Market Musings 1/9/11
I’m pleased to see equities push even higher since my last blog entry. In some cases substantially so, with the likes of Smurfit (+10.5%), Aer Lingus (+9.3%) and CRH (+5.7%) seeing particularly chunky moves yesterday. Some of these big moves may have been due to month-end activity by the buy side, but fundamentally the market was oversold and, as I wrote some days ago, a ‘violent’ rebound was inevitable.
(Disclaimer: I’m a shareholder in IL&P plc) In terms of corporate newsflow, yesterday saw solid results from a number of Irish plcs. Grafton reported in-line interim results, but noted tough market conditions in the UK & Ireland, which are no surprise given peer commentary of late. Aer Lingus upped guidance for the full year yesterday, which helped prompt the jolt in its shares noted above. IFG released solid interims and indicated that its protracted takeover talks had taken another step forward. Irish Life & Permanent’s H1 results are largely irrelevant at this stage to investors given the restructuring that is taking place.
(Disclaimer: I’m a shareholder in Irish Continental Group plc) I’d an interesting exchange with someone on Twitter about the reasons why Stena reduced its fast ferry services from Dun Laoghaire. Slide 6 on this presentation from ICG highlights just how much more expensive marine diesel – which fast ferries use – is relative to the heavy fuel oil the more traditional ferries use.
Keep an eye on the banks today – several of Europe’s biggest names are being deleted from the Stoxx 50, which could put the sector under pressure.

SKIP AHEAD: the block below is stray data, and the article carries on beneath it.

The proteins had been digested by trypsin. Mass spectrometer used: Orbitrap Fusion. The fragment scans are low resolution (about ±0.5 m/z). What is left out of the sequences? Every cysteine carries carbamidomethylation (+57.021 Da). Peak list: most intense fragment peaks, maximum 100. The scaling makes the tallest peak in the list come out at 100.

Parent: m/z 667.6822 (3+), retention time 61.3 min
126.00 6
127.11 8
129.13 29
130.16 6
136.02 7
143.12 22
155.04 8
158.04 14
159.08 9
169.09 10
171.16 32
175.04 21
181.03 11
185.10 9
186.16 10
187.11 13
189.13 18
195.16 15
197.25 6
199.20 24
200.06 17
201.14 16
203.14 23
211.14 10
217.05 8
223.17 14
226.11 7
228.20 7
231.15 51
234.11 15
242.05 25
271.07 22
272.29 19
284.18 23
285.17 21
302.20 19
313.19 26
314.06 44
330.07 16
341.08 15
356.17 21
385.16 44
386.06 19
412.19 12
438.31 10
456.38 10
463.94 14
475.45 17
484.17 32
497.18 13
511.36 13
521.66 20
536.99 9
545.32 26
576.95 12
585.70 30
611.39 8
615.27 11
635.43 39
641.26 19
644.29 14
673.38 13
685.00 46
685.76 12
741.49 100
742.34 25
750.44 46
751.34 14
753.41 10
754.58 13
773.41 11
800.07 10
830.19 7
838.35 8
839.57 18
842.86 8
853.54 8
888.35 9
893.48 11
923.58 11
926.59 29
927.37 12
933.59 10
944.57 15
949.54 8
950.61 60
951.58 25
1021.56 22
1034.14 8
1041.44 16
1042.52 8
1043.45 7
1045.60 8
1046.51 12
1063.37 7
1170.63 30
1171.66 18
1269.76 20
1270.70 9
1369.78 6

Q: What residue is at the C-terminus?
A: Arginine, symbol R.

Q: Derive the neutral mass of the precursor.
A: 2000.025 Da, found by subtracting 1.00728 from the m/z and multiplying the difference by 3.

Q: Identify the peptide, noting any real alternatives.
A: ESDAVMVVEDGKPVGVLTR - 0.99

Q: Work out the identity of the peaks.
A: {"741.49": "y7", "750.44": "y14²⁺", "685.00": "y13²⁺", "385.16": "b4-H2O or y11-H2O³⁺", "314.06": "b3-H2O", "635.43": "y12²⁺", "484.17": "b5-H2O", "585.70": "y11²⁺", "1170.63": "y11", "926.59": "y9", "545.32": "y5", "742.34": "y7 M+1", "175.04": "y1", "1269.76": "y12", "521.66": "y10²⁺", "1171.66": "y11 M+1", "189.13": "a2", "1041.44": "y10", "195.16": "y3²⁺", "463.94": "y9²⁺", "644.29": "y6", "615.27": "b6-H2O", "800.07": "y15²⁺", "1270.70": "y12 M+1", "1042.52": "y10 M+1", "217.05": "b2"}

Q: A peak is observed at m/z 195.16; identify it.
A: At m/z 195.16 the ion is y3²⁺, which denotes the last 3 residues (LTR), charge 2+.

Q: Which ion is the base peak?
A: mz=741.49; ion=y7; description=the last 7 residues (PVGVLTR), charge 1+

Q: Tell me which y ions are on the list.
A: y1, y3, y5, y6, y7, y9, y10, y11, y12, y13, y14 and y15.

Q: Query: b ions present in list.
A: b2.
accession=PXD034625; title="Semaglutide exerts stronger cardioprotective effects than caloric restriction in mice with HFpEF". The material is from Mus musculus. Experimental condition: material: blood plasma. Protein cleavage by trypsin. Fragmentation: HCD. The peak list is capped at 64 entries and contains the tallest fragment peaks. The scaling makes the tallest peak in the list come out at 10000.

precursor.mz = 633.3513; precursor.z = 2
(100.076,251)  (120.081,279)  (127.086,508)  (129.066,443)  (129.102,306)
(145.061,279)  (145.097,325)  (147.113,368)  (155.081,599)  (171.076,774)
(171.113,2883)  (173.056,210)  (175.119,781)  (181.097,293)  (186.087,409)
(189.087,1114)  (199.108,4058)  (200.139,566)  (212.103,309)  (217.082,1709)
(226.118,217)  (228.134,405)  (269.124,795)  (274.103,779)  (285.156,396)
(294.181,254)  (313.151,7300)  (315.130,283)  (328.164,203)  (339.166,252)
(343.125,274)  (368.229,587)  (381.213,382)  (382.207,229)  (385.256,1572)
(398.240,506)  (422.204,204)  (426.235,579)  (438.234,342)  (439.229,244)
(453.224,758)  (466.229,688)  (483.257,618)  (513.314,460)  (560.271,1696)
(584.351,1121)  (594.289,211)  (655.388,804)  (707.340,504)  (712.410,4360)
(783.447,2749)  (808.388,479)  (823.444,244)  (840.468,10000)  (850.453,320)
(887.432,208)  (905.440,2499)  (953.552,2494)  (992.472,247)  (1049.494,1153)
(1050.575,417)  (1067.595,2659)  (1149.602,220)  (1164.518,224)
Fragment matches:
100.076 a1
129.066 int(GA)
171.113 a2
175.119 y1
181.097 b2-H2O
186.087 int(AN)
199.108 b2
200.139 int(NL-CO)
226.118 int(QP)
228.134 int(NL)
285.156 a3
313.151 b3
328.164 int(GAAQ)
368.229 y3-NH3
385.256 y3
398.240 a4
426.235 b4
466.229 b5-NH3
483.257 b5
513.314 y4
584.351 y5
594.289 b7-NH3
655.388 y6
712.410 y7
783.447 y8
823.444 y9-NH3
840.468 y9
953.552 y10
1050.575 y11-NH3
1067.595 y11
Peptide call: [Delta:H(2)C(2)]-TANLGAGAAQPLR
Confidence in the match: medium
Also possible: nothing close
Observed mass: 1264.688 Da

Turning to Ireland Inc, I was pleased to see the ESRI call for greater fiscal consolidation than what the government currently plans. Our deficits are unsustainable, and as interest payments continue to soar, the longer the government takes the get the fiscal house in order, the more painful cutbacks to frontline services will be required. One figure that stands out for me in the ESRI’s forecast for 2011 is the figure for the number of people in employment. This year they see it at 1.803m, down 45,000 from year-earlier levels. But of course, it is not just “down 45,000”, as there is a natural increase in the labour market due to our growing population. I can’t find an estimate for the number of people the ESRI sees emigrating this year, but it is safe to say (27,700 Irish people emigrated in the 12 months to April 2010) that it will be in the tens of thousands. And this is not emigration in the traditional sense. The majority of the people I know who have left or are considering going are highly educated – in some cases extremely so – and these are precisely the folk that Ireland should be turning to in order to find a way out of the mess we are in. They can’t help if they’re not here.
Finally, just to correct one myth that’s doing the rounds about Ireland’s bond yields. The main driver of the recent slide in our theoretical (as Ireland is out of the markets) ‘interest rate’ is ECB buying of peripheral countries’ bonds in the secondary market. It’s not the case that the world has suddenly become bulled up on Ireland. And as I say, we’re not borrowing in the open markets due to the EU-IMF arrangement, so let’s not read too much into the recent fall in yields.